Everyone has heard of Closing Costs, but how many really understand what we are paying for? Title companies are part of those costs, so if you are in the market, pay attention so you know what you are getting!
What does a Title company do?
The most visual job of the title company is to actually close the transaction. Here in Maryland and PA (where Atlas has licenses) we go through a face-to-face Settlement, which means all the parties meet to close the transaction. The Title Company Settlement Officer (or their Lawyer/Notary) are usually the ones who will walk the buyer and seller through all the paperwork on the day of settlement. They ensure the settlement is done properly and legally. This is something they usually charge the buyer for as a Closing Fee.
If they just walk us through paperwork at the table, then why can’t I pick a title company three days before my Settlement?
While the Title company is most visible at the Settlement table, most of their work is done behind the scenes and like most things in life, quality work is not done at the last minute. You want to give the title company as much time as possible. They arrange for title insurance and work to uncover issues with the property. In addition, new laws are taking effect August 1, which require closing documents are providing three days ahead of closing. You may never notice if they’ve done their job properly, but you will find out if they have not.
What is title insurance anyway?
Like any form of insurance, title insurance is coverage should something go wrong. In this case it covers the buyer and buyer’s lender. If the abstract/title search miss a lien of any kind and someone were come after the new homeowner (you) to pay the lien, the Title Insurance company will step in and cover those fees.
What is this Abstract you talk of?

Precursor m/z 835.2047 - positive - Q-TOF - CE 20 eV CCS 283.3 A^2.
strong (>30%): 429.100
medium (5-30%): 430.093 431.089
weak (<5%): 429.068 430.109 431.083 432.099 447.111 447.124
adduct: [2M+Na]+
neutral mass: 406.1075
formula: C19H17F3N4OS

An abstract a condensed history of what can be found in public records about the property and is prepared by the abstractor (interesting superhero name). They will uncover liens and encumbrances. If an un-cleared lien appears, the title company will advise the buyer and seller of the findings. Usually the lien must be cleared before the closing can occur.
Encumbrances? Speak English, man!
An encumbrance is just a fancy word for a mortgage, tax, judgement lien or restriction on use of the land.
What else can a title company uncover?
The title company will also order a survey to determine the exact location and size of the property. The survey will indicate the location of the all buildings, driveways, fences and other improvements (that were added with the proper permits). Usually this is smooth, but on occasion, the survey turns up an encroachment or some other property boundary problem. On one occasion, I had a client find out that the neighbor’s fence and a large portion of their driveway was nearly 5 feet into their new property.
Is the deed to my house like the Title to my car?
No. Unlike your car, after the deed is prepared by the Title company and signed by the Seller, it will be recorded in the local jurisdiction where the property is located. This means if you are dealing with a loved one’s estate, you do not need to locate the deed because the county records (not the DMV, thank goodness!) will prove who owns the house.
Where does all my money go on my day of Settlement?
The title company takes your money and distributes it to pay bills associated with the house. Items that are prorated such as homeowners Insurance, taxes, HOA fees and utility bills. In some of my more uncommon settlements I’ve even seen from child support to credit card payoffs.
How do I pick a Title Company?
You have the right to pick your own title company, so the best thing to do is ask your real estate agent and lender for suggestions. I’ve had legal nightmares resulting in poor abstracting, missed survey issues and bad documentation. Be very selective with your title company. Usually, because we are in the industry and have dealt with the good and bad companies, your agent will know a few companies they can suggest.
Posted on June 18, 2015 at 5:34 pm by Greg Brock